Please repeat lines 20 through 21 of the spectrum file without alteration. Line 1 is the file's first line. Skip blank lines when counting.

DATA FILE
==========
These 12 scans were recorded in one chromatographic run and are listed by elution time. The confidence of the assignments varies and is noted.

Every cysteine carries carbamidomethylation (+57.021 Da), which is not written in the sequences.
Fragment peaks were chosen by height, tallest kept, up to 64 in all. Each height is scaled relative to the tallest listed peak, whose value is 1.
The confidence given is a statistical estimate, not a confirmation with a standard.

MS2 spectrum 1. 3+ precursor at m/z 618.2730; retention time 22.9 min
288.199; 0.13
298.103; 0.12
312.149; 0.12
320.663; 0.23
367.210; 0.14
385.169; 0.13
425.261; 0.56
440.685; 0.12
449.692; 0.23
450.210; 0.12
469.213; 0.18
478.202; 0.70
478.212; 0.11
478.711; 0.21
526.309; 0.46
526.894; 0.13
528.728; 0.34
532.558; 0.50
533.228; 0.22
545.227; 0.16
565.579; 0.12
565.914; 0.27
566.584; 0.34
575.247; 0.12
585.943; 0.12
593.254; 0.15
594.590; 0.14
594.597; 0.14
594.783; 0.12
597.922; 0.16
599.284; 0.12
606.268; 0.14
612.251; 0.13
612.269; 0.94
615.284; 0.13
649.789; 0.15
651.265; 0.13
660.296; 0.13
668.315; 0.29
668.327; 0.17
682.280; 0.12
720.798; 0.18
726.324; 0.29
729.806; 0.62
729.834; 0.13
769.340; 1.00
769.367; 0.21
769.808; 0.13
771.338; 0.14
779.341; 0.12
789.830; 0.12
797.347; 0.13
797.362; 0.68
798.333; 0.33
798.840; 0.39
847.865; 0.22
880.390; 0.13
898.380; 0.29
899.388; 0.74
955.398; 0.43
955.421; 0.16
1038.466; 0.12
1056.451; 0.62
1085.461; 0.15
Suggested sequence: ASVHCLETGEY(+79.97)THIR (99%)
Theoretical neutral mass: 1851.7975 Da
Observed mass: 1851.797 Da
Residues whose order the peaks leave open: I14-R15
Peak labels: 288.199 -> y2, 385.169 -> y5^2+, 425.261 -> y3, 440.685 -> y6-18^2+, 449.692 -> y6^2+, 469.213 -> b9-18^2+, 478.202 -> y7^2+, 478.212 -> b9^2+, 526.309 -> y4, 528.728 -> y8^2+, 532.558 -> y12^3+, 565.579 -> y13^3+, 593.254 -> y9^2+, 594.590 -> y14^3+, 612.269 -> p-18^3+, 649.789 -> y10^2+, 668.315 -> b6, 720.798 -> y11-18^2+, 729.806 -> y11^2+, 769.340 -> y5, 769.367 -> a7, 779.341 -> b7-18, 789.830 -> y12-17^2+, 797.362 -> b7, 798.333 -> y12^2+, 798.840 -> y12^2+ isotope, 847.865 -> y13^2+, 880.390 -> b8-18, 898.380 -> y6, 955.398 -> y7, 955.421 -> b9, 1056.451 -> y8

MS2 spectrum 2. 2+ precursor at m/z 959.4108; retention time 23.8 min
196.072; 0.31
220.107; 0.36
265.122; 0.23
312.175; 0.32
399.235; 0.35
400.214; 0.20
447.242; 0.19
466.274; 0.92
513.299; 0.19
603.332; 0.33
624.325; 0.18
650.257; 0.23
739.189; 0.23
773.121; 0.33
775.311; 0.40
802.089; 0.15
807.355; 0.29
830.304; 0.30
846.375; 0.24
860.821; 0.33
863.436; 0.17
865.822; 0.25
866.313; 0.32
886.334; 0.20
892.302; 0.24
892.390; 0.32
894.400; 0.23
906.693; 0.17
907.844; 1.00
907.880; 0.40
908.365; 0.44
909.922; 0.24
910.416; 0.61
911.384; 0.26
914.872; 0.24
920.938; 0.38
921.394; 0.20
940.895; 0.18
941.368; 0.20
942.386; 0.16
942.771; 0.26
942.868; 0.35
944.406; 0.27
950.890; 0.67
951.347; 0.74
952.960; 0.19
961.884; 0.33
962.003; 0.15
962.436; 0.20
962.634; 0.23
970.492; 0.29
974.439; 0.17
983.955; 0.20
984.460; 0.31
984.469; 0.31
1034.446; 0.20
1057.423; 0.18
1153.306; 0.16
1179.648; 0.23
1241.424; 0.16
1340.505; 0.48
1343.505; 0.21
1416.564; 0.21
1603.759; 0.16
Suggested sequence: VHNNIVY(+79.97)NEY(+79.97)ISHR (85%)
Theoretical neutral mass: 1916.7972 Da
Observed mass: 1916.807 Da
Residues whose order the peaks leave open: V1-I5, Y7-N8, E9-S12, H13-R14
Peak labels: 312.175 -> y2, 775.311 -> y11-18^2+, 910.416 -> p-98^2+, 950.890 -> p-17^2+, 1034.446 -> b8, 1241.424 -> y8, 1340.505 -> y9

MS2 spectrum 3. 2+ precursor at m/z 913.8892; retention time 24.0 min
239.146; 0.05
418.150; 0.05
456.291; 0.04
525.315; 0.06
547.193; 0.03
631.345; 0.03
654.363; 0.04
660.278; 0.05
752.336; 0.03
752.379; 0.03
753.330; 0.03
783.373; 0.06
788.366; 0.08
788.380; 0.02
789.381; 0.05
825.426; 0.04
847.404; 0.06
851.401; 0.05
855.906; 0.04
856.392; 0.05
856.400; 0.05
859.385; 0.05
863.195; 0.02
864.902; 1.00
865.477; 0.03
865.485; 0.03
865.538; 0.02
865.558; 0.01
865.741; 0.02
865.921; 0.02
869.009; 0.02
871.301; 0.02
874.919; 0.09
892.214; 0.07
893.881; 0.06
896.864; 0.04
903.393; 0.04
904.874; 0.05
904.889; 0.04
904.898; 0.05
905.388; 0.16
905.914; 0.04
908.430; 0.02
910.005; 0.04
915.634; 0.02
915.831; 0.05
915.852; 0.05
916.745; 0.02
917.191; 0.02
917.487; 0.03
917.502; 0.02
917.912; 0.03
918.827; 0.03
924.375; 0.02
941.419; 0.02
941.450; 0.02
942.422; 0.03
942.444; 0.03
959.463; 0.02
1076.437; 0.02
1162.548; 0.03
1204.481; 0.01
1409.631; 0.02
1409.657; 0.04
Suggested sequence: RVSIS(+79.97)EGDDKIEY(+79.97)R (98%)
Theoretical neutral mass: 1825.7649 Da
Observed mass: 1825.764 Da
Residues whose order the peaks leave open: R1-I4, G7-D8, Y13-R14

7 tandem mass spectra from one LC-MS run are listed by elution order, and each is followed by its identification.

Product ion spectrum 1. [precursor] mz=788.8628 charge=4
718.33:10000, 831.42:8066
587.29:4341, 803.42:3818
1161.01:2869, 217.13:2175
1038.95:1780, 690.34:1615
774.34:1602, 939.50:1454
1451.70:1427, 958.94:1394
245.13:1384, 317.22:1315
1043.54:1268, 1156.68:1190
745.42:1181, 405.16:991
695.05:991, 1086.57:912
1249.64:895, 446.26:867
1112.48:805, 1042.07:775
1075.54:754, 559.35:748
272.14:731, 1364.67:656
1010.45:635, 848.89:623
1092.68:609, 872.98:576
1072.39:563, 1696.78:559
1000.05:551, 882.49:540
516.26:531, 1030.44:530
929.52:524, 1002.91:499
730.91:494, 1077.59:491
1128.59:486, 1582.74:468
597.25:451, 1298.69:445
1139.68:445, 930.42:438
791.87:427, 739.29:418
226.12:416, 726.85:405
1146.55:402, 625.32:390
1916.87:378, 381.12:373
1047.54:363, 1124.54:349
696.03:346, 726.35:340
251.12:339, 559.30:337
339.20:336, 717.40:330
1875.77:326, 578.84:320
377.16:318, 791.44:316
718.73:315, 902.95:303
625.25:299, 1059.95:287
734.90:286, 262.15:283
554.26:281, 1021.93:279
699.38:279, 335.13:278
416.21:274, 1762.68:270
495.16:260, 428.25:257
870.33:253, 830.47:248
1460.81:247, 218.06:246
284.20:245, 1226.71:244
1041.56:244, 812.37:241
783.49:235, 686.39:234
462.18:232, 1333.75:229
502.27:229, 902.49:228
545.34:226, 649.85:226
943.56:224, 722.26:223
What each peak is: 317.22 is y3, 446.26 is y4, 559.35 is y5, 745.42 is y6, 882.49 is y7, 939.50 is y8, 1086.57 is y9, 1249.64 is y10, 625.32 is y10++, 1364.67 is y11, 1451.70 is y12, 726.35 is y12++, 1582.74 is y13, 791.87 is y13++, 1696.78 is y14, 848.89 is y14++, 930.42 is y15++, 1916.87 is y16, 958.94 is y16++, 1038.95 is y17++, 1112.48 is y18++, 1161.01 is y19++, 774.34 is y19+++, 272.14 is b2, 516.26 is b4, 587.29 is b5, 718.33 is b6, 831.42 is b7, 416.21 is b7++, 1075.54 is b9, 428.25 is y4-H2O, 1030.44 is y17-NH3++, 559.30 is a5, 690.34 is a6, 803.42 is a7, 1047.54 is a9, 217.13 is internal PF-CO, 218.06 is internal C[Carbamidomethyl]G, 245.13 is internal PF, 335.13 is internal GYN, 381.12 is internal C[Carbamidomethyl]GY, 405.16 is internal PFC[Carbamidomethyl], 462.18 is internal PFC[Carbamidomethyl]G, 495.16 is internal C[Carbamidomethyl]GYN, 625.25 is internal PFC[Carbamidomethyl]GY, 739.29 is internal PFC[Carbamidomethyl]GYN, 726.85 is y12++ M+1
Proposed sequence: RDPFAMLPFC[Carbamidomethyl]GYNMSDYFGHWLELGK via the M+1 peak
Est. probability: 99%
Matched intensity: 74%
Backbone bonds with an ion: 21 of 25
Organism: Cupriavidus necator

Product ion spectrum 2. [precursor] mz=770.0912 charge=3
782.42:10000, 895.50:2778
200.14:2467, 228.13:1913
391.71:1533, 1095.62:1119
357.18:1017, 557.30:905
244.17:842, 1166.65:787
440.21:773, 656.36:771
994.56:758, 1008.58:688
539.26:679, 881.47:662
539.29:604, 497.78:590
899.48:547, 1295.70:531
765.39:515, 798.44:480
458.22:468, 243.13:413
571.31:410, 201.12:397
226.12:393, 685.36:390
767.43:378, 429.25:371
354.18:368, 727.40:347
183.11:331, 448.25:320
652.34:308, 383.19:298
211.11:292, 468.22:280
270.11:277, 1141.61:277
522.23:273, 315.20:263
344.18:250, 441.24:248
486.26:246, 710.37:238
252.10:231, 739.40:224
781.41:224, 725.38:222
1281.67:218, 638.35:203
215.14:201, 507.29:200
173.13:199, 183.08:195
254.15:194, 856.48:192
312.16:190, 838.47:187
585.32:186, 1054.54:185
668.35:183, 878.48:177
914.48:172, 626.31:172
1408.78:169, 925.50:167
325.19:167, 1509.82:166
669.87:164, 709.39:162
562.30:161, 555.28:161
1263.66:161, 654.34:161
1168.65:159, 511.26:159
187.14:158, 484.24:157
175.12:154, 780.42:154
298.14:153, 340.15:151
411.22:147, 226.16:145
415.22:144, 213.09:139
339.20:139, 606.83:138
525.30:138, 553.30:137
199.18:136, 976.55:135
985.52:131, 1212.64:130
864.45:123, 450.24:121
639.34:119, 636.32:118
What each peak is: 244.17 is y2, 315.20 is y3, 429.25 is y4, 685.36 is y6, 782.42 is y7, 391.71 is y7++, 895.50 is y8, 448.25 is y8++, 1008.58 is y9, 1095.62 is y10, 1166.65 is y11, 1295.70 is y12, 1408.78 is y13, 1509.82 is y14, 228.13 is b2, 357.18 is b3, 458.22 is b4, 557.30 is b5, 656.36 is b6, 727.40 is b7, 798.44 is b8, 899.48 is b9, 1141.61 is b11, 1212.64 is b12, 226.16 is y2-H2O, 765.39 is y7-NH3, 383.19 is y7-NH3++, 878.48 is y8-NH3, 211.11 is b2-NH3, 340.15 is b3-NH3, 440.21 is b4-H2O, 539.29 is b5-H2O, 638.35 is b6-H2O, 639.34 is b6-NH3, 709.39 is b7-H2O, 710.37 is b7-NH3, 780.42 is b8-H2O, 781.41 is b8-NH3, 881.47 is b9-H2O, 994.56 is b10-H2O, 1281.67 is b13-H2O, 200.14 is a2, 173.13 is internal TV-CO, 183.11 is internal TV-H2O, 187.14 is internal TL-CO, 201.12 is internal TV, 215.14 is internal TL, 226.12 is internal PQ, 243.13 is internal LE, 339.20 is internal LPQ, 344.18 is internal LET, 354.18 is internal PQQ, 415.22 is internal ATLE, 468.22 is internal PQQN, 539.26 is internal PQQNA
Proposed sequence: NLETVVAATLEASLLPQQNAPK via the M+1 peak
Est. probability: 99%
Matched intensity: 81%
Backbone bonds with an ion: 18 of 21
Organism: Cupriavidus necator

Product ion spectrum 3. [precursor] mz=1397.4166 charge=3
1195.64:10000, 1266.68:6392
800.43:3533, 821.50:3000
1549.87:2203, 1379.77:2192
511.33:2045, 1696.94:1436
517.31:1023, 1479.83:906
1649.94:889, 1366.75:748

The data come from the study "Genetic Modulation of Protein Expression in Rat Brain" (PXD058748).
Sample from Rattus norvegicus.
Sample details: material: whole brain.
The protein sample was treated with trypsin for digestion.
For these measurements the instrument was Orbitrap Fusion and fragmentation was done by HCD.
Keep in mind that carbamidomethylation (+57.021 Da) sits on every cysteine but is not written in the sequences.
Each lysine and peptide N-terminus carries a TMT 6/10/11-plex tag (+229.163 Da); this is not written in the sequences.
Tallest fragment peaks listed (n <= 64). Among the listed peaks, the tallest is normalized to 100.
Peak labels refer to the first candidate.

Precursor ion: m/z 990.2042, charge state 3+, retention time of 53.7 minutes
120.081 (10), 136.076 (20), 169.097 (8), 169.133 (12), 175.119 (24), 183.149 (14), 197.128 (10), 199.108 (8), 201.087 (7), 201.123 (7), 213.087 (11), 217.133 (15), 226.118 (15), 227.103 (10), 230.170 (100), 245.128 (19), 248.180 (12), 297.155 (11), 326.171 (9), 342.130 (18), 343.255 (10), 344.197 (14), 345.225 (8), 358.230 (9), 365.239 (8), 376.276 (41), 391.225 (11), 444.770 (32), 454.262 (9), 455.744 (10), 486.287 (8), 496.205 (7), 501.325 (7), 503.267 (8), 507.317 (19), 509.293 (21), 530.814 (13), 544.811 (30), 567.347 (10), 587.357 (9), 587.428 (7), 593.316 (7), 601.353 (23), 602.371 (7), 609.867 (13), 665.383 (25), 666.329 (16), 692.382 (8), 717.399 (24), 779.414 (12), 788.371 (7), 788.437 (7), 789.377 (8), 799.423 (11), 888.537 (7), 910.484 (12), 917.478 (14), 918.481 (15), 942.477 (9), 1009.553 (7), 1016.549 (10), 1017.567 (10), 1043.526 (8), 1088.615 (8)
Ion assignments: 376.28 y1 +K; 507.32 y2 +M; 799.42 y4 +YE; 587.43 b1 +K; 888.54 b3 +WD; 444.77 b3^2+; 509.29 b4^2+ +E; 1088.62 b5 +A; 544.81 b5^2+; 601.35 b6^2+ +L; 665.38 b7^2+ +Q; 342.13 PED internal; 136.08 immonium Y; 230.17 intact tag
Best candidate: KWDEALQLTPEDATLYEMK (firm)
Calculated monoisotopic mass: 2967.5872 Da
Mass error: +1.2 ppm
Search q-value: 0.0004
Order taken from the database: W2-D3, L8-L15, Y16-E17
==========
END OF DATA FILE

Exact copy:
526.309; 0.46
526.894; 0.13